On Tue, 2011-06-07 at 09:02 -0400, Miles Fidelman wrote:
> Ralf Mardorf wrote:
> > For me a hard disc never gets broken without click-click-click noise
> > before it failed, but it's very common that cables and connections fail.
> By the time a disk gets to the click-click-click phase,
A phase everybody know for modern HDDs
, but it's possible to get data
even from a disk that won't loose the heads anymore .
For the Atari I've got a 42MB SCSI connected to a Lacom adaptor, it
sometimes needs several boots, but it's unbreakable.
> there has been
> LOTS of warning - it's just that today's disks include lots of internal
> fault-recovery mechanisms that hide things from you, unless you run
> SMART diagnostics (and not just the basic "smart status" either).
> For example, if you have a machine that's suddenly running VERY slowly
Correct! Resp. if Voodoo seems to have impact to your machine, it seldom
is Voodoo, but a broken HDD.
> it's good sign that a drive is experiencing internal read errors (unless
> it's a laptop - a shorted battery is a good suspect). Both are lessons
> learned the hard way, and not forgotten.
> Turns out that modern drives have onboard processors that retry reads
> multiple times - good for protecting data if you only have the one copy
> on that drive, at the expense of reduced disk access times. Not so good if:
> a. you don't notice that it's happening (the disk will eventually fail
> hard), or,
> b. you're running RAID - instead of the drive dropping out of the array,
> the entire array slows down as it waits for the failing drive to
> (eventually) respond
> In either case, you'll tear your hair out trying to figure out why your
> machine is running slowly (is it a virus, a file lock that didn't
> release, etc., etc., etc.).
> Lessons learned:
> - if your machine is running really slowly, try a reboot -- if it
> reboots properly, but takes 2 times as long (or longer) to shutdown and
> then come back up -- get very suspicious (if your patience lasts that long)
> - if it's a laptop - pull the battery and try again - if everything is
> normal, buy yourself a new battery
> - if it's a server - try booting from a liveCD (if you can, first
> disconnect the hard drive entirely) - if normal then you could well have
> a hard drive problem (or you could have a virus)
> - install SMART utilities and run "smartctl -A /dev/<your drive> -- the
> first line is usually the "raw read error" rate -- if the value (last
> entry on the line) is anything except 0, that's the sign that your drive
> is failing, if it's in the 1000s, failure is imminent, it's just that
> your drive's internal software is hiding it from you - replace it!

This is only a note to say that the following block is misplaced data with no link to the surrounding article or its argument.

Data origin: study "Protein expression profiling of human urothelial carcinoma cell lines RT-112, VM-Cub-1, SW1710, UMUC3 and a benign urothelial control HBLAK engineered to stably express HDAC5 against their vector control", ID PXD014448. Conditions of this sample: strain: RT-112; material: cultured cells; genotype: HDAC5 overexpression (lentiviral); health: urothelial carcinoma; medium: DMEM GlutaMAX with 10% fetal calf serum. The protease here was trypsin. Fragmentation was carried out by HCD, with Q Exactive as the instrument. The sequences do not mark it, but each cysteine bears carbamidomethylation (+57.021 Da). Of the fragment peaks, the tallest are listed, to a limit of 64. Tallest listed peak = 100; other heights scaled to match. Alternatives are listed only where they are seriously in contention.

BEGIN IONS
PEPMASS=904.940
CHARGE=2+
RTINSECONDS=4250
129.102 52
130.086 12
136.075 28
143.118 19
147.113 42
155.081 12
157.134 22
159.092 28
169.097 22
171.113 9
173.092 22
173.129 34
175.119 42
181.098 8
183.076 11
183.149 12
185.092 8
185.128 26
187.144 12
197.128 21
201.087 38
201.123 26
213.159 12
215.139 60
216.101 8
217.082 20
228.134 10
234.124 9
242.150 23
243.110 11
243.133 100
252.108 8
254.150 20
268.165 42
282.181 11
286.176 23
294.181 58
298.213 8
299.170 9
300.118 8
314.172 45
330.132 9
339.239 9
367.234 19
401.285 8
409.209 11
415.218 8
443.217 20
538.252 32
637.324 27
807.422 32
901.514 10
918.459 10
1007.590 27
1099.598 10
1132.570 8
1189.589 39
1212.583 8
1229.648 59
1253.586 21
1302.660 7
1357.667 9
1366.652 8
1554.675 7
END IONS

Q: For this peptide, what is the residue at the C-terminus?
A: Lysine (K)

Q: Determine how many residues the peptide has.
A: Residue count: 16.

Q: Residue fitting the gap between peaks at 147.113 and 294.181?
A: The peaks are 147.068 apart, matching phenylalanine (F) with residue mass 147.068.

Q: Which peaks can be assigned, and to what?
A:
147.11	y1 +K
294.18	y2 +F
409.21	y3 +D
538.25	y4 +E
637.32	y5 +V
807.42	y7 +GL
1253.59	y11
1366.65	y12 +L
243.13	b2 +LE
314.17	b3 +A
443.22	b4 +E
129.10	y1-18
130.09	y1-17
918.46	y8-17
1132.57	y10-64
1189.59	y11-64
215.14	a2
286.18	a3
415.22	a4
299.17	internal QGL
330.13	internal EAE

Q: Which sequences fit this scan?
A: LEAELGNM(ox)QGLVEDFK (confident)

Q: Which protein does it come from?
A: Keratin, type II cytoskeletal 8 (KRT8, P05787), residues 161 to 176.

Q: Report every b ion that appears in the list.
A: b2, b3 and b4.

> - if you're running RAID, be sure to purchase "enterprise" drives (where
> "desktop" try very hard to read a sector, despite the delay; enterprise
> drives give up quickly as they expect failure recovery to be handled by
> - you would expect software raid (md) to detect slow drives, mark them
> bad, and drop them from an array -- nope, md does not keep track of delay
> and, not really relevant for Debian, but a direct offshoot of learning
> the above lessons:
> - if you're running a Mac or Windows, you're system may be reporting
> "smart status good" - but it's not really true - it's not looking at raw
> read errors
> - there seems to be a bug in the smart utilities for Mac (as available
> through Macports and Fink) -- the smart daemon will fail periodically,
> with the only symptom being that every few minutes, you're machine will
> slow to a crawl (spinning beachball everywhere) for 30 seconds or so,
> then recover --- a really good example of taking a pre-emptive measure
> that causes a new problem (I can't tell you how long it took to track
> this one down - what with downloading every performance tracking tool I
> could find.)
> Miles Fidelman
> In theory, there is no difference between theory and practice.
> In<fnord> practice, there is. .... Yogi Berra
My Samsung SATA drives until now are without failure for a suspicious
. I very, very often turn the computer off and on.
The only bad are the SATA connectors, a friend already planned to solder
new SATA connectors on his mobo. Note! Nobody without experiences in
soldering multi-layer boards should do this soldering. I planned to do
 When the heads aren't released anymore after the final click, there
still is the possibility to get them working.
- Disassemble the HDD from the case, keep the power and data cables
- With a rubber-headed mallet or something similar knock against the HDD
from several angles, while rebooting again and again.
- If it doesn't work, repeat this after the HDD did rest for a week.
Dunno while this does help, but it does, perhaps different temperatures
for the room will work like gnomes.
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